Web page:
Another new family is derived from Winkler et al. (2015) book on bird families: the Crested Jay Platylophus galericulatus of southeast Asia is remained and elevated to its own family Shrikejay [Platylophidae]. Recent genetic evidence suggested it is related to shrikes, not jays but its true level of divergence from shrikes is not yet clearly understood. Still, despite some uncertainty, Clements and IOC have adopted the split.

The AOU added a family in their July 2018 supplement, the Royal-flycatchers [Onychorhynchidae], following Ohlson et al. (2013). This group of six flycatchers in 3 genera are, along with Sharpbill, a sister taxa to all the rest of the tyrant-flycatchers. The AOU elevates this family now, although a number of world checklists are holding off until the results of a large project currently underway is published. There will probably be other families split off from the current Tyrannidae. I've also used the sequence of families adopted by AOU for the New World suboscines.

The final new family was proposed by Cai et al. (2019), elevating the babbler genus Alcippe from the Ground-Babbler family [Pellorneidae] on new genetic evidence. All the members of the genus are currently called "fulvettas," but there are other fulvettas in two other families, so this will cause confusion. For the moment I'll call them the Alcippe Fulvettas [Alcippeidae] but I hope taxonomists coin a better English names. When the Pnoepygidae was proposed a decade ago for a genus of birds then-called "wren-babblers," several authors (included me) suggested we adopt the name Cupwings (a translations of the generic name) and most world lists (e.g., Clements) do so. I'd like something better than "Alcippe Fulvettas" for these mostly southeast Asian small babblers.

Finally, I've adopted almost entirely the Clements/eBird sequence for the Bird Families of the World, except that I follow the AOU sequence of families in the New World suboscines.

Net result: + 5 families

The newest Bird Families book [Winkler et al. 2015] has 243 families, and I now accept all of those. My list in this edition has 258 families, 15 more than the Bird Families book: Ground-Hornbills [also split by Clements, IOC], Old World Parrots & Lories [Psittaculidae; also split by Clements, IOC, AOU, SACC], Sharpbill [Oxyruncidae; split by SACC, Clements], Royal Flycatchers [split by AOU], Butcherbirds [Cracticidae split from Artamidae Woodswallows, adopted by Clements], Shrike-babblers and Silktails [both splits recommended by Jønsson et al. (2016) on evidence of ancient divergences], Erpornis, Bristle-flycatchers [Erythrocercidae; also split by IOC], Hylias, Wallcreeper [Tichodromidae; also split by Clements, IOC], Parrotbills & allies [Paradoxornithidae; also split by Clements], Cinnamon Ibon, and the Alcippe Fulvettas. In short, this Family list incorporates all of the extant families adopted by Clements, AOU, or IOC [except Bananaquit, which is a tanager; Burns et al. 2014].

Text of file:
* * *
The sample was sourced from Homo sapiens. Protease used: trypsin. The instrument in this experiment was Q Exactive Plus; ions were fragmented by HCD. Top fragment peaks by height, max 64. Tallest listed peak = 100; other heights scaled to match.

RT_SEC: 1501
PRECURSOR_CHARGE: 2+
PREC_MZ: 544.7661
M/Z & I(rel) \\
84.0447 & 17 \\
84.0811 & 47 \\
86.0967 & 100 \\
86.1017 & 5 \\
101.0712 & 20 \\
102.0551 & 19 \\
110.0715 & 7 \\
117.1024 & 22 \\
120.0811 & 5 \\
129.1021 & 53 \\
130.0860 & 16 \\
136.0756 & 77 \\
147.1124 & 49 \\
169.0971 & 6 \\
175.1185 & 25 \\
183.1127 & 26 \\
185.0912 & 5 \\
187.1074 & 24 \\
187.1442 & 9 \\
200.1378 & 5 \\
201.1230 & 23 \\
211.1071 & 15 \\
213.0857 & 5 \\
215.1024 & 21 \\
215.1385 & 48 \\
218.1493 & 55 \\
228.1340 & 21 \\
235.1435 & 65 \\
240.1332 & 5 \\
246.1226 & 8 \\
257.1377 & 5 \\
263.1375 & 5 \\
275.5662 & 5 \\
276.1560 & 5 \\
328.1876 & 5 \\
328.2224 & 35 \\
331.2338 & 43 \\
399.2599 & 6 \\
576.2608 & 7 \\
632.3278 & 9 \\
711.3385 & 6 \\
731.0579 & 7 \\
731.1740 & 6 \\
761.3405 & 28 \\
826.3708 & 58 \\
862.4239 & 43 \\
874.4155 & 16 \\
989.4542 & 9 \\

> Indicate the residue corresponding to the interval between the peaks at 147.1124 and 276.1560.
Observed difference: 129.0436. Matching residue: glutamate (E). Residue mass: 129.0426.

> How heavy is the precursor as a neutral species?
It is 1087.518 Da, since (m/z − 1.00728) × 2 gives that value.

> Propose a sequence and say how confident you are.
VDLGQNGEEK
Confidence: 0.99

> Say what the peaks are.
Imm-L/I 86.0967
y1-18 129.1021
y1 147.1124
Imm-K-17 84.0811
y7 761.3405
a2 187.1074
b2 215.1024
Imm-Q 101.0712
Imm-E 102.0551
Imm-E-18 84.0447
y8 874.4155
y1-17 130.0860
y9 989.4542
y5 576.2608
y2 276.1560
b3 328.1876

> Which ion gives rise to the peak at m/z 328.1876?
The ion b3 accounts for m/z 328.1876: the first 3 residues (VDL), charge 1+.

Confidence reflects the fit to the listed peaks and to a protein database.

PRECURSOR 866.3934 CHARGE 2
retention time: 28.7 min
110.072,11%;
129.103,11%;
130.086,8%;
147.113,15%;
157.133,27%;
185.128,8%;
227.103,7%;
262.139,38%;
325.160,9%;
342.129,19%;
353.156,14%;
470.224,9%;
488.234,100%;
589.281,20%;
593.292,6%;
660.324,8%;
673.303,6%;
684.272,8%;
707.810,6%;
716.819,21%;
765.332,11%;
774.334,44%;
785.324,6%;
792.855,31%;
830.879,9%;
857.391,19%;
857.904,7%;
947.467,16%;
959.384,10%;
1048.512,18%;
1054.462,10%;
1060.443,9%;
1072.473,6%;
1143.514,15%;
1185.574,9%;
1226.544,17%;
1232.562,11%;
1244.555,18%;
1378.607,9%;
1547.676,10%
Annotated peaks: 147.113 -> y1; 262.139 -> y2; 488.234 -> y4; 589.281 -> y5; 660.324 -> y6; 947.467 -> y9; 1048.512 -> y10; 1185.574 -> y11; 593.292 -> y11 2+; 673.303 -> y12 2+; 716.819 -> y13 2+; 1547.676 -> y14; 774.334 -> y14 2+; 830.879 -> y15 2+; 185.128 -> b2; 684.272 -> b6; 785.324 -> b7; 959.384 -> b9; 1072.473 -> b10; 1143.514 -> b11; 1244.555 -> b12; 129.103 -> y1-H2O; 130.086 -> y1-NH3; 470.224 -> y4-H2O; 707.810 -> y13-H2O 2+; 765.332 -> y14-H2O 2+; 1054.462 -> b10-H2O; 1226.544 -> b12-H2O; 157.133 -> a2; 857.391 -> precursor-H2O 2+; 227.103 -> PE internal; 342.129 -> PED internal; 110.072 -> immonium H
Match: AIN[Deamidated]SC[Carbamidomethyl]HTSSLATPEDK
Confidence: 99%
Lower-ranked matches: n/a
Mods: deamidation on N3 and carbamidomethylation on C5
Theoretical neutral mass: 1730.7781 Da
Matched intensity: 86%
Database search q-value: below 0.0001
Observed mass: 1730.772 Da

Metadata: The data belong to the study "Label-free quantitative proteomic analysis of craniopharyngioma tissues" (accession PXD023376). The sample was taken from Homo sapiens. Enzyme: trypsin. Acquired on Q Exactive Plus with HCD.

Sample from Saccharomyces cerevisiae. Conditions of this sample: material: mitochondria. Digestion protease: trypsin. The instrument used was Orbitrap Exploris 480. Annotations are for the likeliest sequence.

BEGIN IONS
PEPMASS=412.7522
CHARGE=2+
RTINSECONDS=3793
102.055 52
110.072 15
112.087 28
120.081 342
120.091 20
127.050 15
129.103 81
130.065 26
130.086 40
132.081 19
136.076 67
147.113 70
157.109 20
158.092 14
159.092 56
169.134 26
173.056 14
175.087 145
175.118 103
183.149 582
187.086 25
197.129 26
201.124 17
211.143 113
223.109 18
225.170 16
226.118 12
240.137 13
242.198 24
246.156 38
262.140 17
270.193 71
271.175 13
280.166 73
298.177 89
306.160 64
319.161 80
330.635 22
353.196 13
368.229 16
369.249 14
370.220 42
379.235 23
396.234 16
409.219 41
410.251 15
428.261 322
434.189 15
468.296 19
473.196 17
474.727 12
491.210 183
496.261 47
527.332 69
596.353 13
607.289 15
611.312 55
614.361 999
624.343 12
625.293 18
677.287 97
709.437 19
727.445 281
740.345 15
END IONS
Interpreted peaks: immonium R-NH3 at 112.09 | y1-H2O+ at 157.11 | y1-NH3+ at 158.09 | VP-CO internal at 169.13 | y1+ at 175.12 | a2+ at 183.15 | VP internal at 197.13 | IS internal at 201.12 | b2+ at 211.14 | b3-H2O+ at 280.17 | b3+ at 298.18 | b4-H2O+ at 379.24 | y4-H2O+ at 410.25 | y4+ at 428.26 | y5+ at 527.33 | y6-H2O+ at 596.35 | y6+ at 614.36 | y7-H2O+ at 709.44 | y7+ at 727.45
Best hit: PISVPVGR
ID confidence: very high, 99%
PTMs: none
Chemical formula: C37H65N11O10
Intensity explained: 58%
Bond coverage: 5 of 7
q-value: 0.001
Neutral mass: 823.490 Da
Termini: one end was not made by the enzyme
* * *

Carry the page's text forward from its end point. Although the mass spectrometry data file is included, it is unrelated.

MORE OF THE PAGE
My listing is of extant bird families. The Mohoidae, an endemic family from Hawaii that included 5 species in genus Moho and one in genus Chaetoptila that had traditionally been considered honeyeaters in the Meliphagidae. Genetic evidence proved they were not honeyeaters, but that they were related to silky-flycatchers, waxwings, and other bombycillids. The Mohoidae is now extinct, so it is not possible to search for any of its members. The last remaining species was Kauai Oo, last proven alive in 1987, and now considered extinct. Thus, when comparing number of families between various list, it is important to use the list of extant families. Clements states this number explicitly; IOC apparently does not.